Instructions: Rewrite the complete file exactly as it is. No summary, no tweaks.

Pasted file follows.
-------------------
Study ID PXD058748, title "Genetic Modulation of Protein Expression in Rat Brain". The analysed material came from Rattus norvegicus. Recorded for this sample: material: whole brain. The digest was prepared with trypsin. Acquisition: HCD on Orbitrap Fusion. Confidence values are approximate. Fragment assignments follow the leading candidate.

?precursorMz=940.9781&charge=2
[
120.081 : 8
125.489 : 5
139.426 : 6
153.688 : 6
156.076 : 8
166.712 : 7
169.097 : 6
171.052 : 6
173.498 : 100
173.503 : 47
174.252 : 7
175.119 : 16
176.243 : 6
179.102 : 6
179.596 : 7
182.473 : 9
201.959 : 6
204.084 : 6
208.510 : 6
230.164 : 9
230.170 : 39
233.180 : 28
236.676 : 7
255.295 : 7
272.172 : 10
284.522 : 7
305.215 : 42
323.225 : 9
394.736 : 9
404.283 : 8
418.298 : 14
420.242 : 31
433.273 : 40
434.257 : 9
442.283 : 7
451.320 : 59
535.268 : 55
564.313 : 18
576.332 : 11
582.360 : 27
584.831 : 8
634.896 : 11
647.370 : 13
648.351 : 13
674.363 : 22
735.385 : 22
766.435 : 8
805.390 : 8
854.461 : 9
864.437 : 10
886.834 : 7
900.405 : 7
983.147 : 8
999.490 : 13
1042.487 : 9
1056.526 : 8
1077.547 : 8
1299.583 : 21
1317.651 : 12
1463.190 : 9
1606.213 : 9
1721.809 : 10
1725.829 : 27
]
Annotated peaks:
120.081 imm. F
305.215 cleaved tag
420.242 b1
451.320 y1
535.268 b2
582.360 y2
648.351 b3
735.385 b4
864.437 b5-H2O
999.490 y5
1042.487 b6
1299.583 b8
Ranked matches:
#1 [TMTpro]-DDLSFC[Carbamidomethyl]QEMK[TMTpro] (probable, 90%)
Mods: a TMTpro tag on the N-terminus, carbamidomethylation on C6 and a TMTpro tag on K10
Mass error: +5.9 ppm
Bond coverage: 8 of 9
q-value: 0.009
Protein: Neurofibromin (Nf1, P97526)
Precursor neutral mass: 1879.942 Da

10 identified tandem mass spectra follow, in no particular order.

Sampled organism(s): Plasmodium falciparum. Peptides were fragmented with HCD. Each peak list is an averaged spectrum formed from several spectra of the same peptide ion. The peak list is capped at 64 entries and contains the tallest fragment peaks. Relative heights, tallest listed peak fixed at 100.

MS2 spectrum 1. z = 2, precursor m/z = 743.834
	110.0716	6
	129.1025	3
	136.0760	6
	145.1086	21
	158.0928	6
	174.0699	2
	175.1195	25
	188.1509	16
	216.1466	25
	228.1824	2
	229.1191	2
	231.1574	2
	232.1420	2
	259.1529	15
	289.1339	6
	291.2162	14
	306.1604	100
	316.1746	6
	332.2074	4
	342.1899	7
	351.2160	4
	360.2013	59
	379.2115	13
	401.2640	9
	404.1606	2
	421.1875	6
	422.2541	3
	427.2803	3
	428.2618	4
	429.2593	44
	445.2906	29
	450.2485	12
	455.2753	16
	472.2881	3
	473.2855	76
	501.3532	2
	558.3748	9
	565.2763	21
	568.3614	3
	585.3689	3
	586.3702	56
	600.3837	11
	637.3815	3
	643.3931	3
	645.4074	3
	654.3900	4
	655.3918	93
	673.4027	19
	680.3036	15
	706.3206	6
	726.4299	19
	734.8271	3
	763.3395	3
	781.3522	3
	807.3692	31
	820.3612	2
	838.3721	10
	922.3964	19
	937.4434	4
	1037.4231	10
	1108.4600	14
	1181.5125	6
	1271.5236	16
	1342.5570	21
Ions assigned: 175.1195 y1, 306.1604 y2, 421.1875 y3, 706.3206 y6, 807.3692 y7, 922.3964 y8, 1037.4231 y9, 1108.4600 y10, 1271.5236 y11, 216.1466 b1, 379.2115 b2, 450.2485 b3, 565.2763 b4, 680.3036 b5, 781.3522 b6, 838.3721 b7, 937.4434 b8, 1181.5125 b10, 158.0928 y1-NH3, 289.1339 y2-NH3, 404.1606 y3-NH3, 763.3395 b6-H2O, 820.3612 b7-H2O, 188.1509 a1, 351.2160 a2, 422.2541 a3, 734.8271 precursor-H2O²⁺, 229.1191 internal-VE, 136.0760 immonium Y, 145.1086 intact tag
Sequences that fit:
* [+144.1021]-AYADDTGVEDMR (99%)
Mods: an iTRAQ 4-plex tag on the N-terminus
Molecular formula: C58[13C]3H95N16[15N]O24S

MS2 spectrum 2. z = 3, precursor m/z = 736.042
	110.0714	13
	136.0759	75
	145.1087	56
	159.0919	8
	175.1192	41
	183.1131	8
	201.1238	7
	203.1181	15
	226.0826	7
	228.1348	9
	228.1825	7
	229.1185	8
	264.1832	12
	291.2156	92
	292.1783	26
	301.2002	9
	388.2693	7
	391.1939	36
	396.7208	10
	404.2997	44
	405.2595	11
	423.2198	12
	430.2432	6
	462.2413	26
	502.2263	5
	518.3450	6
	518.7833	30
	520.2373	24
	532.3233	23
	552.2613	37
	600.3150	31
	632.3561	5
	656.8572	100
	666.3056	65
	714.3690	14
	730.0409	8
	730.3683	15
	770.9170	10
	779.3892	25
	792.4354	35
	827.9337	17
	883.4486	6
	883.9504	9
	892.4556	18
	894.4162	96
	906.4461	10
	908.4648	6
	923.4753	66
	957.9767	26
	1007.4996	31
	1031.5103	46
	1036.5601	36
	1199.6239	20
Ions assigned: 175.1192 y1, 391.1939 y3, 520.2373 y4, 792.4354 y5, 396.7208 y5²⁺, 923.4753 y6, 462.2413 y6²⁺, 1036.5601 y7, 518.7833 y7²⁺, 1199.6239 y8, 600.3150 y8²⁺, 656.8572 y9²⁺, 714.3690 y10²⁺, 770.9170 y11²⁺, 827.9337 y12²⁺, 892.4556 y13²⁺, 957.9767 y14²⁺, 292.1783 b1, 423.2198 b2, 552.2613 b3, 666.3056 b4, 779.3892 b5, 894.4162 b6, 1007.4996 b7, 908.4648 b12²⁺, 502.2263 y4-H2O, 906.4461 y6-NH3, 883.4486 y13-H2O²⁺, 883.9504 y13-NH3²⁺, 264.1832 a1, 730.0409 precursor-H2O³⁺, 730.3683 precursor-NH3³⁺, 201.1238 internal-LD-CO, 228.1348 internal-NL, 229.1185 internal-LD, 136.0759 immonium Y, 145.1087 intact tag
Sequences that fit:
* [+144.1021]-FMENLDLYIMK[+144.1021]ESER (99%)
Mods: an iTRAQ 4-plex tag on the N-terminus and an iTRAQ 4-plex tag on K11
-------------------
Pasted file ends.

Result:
Study ID PXD058748, title "Genetic Modulation of Protein Expression in Rat Brain". The analysed material came from Rattus norvegicus. Recorded for this sample: material: whole brain. The digest was prepared with trypsin. Acquisition: HCD on Orbitrap Fusion. Confidence values are approximate. Fragment assignments follow the leading candidate.

?precursorMz=940.9781&charge=2
[
120.081 : 8
125.489 : 5
139.426 : 6
153.688 : 6
156.076 : 8
166.712 : 7
169.097 : 6
171.052 : 6
173.498 : 100
173.503 : 47
174.252 : 7
175.119 : 16
176.243 : 6
179.102 : 6
179.596 : 7
182.473 : 9
201.959 : 6
204.084 : 6
208.510 : 6
230.164 : 9
230.170 : 39
233.180 : 28
236.676 : 7
255.295 : 7
272.172 : 10
284.522 : 7
305.215 : 42
323.225 : 9
394.736 : 9
404.283 : 8
418.298 : 14
420.242 : 31
433.273 : 40
434.257 : 9
442.283 : 7
451.320 : 59
535.268 : 55
564.313 : 18
576.332 : 11
582.360 : 27
584.831 : 8
634.896 : 11
647.370 : 13
648.351 : 13
674.363 : 22
735.385 : 22
766.435 : 8
805.390 : 8
854.461 : 9
864.437 : 10
886.834 : 7
900.405 : 7
983.147 : 8
999.490 : 13
1042.487 : 9
1056.526 : 8
1077.547 : 8
1299.583 : 21
1317.651 : 12
1463.190 : 9
1606.213 : 9
1721.809 : 10
1725.829 : 27
]
Annotated peaks:
120.081 imm. F
305.215 cleaved tag
420.242 b1
451.320 y1
535.268 b2
582.360 y2
648.351 b3
735.385 b4
864.437 b5-H2O
999.490 y5
1042.487 b6
1299.583 b8
Ranked matches:
#1 [TMTpro]-DDLSFC[Carbamidomethyl]QEMK[TMTpro] (probable, 90%)
Mods: a TMTpro tag on the N-terminus, carbamidomethylation on C6 and a TMTpro tag on K10
Mass error: +5.9 ppm
Bond coverage: 8 of 9
q-value: 0.009
Protein: Neurofibromin (Nf1, P97526)
Precursor neutral mass: 1879.942 Da

10 identified tandem mass spectra follow, in no particular order.

Sampled organism(s): Plasmodium falciparum. Peptides were fragmented with HCD. Each peak list is an averaged spectrum formed from several spectra of the same peptide ion. The peak list is capped at 64 entries and contains the tallest fragment peaks. Relative heights, tallest listed peak fixed at 100.

MS2 spectrum 1. z = 2, precursor m/z = 743.834
	110.0716	6
	129.1025	3
	136.0760	6
	145.1086	21
	158.0928	6
	174.0699	2
	175.1195	25
	188.1509	16
	216.1466	25
	228.1824	2
	229.1191	2
	231.1574	2
	232.1420	2
	259.1529	15
	289.1339	6
	291.2162	14
	306.1604	100
	316.1746	6
	332.2074	4
	342.1899	7
	351.2160	4
	360.2013	59
	379.2115	13
	401.2640	9
	404.1606	2
	421.1875	6
	422.2541	3
	427.2803	3
	428.2618	4
	429.2593	44
	445.2906	29
	450.2485	12
	455.2753	16
	472.2881	3
	473.2855	76
	501.3532	2
	558.3748	9
	565.2763	21
	568.3614	3
	585.3689	3
	586.3702	56
	600.3837	11
	637.3815	3
	643.3931	3
	645.4074	3
	654.3900	4
	655.3918	93
	673.4027	19
	680.3036	15
	706.3206	6
	726.4299	19
	734.8271	3
	763.3395	3
	781.3522	3
	807.3692	31
	820.3612	2
	838.3721	10
	922.3964	19
	937.4434	4
	1037.4231	10
	1108.4600	14
	1181.5125	6
	1271.5236	16
	1342.5570	21
Ions assigned: 175.1195 y1, 306.1604 y2, 421.1875 y3, 706.3206 y6, 807.3692 y7, 922.3964 y8, 1037.4231 y9, 1108.4600 y10, 1271.5236 y11, 216.1466 b1, 379.2115 b2, 450.2485 b3, 565.2763 b4, 680.3036 b5, 781.3522 b6, 838.3721 b7, 937.4434 b8, 1181.5125 b10, 158.0928 y1-NH3, 289.1339 y2-NH3, 404.1606 y3-NH3, 763.3395 b6-H2O, 820.3612 b7-H2O, 188.1509 a1, 351.2160 a2, 422.2541 a3, 734.8271 precursor-H2O²⁺, 229.1191 internal-VE, 136.0760 immonium Y, 145.1086 intact tag
Sequences that fit:
* [+144.1021]-AYADDTGVEDMR (99%)
Mods: an iTRAQ 4-plex tag on the N-terminus
Molecular formula: C58[13C]3H95N16[15N]O24S

MS2 spectrum 2. z = 3, precursor m/z = 736.042
	110.0714	13
	136.0759	75
	145.1087	56
	159.0919	8
	175.1192	41
	183.1131	8
	201.1238	7
	203.1181	15
	226.0826	7
	228.1348	9
	228.1825	7
	229.1185	8
	264.1832	12
	291.2156	92
	292.1783	26
	301.2002	9
	388.2693	7
	391.1939	36
	396.7208	10
	404.2997	44
	405.2595	11
	423.2198	12
	430.2432	6
	462.2413	26
	502.2263	5
	518.3450	6
	518.7833	30
	520.2373	24
	532.3233	23
	552.2613	37
	600.3150	31
	632.3561	5
	656.8572	100
	666.3056	65
	714.3690	14
	730.0409	8
	730.3683	15
	770.9170	10
	779.3892	25
	792.4354	35
	827.9337	17
	883.4486	6
	883.9504	9
	892.4556	18
	894.4162	96
	906.4461	10
	908.4648	6
	923.4753	66
	957.9767	26
	1007.4996	31
	1031.5103	46
	1036.5601	36
	1199.6239	20
Ions assigned: 175.1192 y1, 391.1939 y3, 520.2373 y4, 792.4354 y5, 396.7208 y5²⁺, 923.4753 y6, 462.2413 y6²⁺, 1036.5601 y7, 518.7833 y7²⁺, 1199.6239 y8, 600.3150 y8²⁺, 656.8572 y9²⁺, 714.3690 y10²⁺, 770.9170 y11²⁺, 827.9337 y12²⁺, 892.4556 y13²⁺, 957.9767 y14²⁺, 292.1783 b1, 423.2198 b2, 552.2613 b3, 666.3056 b4, 779.3892 b5, 894.4162 b6, 1007.4996 b7, 908.4648 b12²⁺, 502.2263 y4-H2O, 906.4461 y6-NH3, 883.4486 y13-H2O²⁺, 883.9504 y13-NH3²⁺, 264.1832 a1, 730.0409 precursor-H2O³⁺, 730.3683 precursor-NH3³⁺, 201.1238 internal-LD-CO, 228.1348 internal-NL, 229.1185 internal-LD, 136.0759 immonium Y, 145.1087 intact tag
Sequences that fit:
* [+144.1021]-FMENLDLYIMK[+144.1021]ESER (99%)
Mods: an iTRAQ 4-plex tag on the N-terminus and an iTRAQ 4-plex tag on K11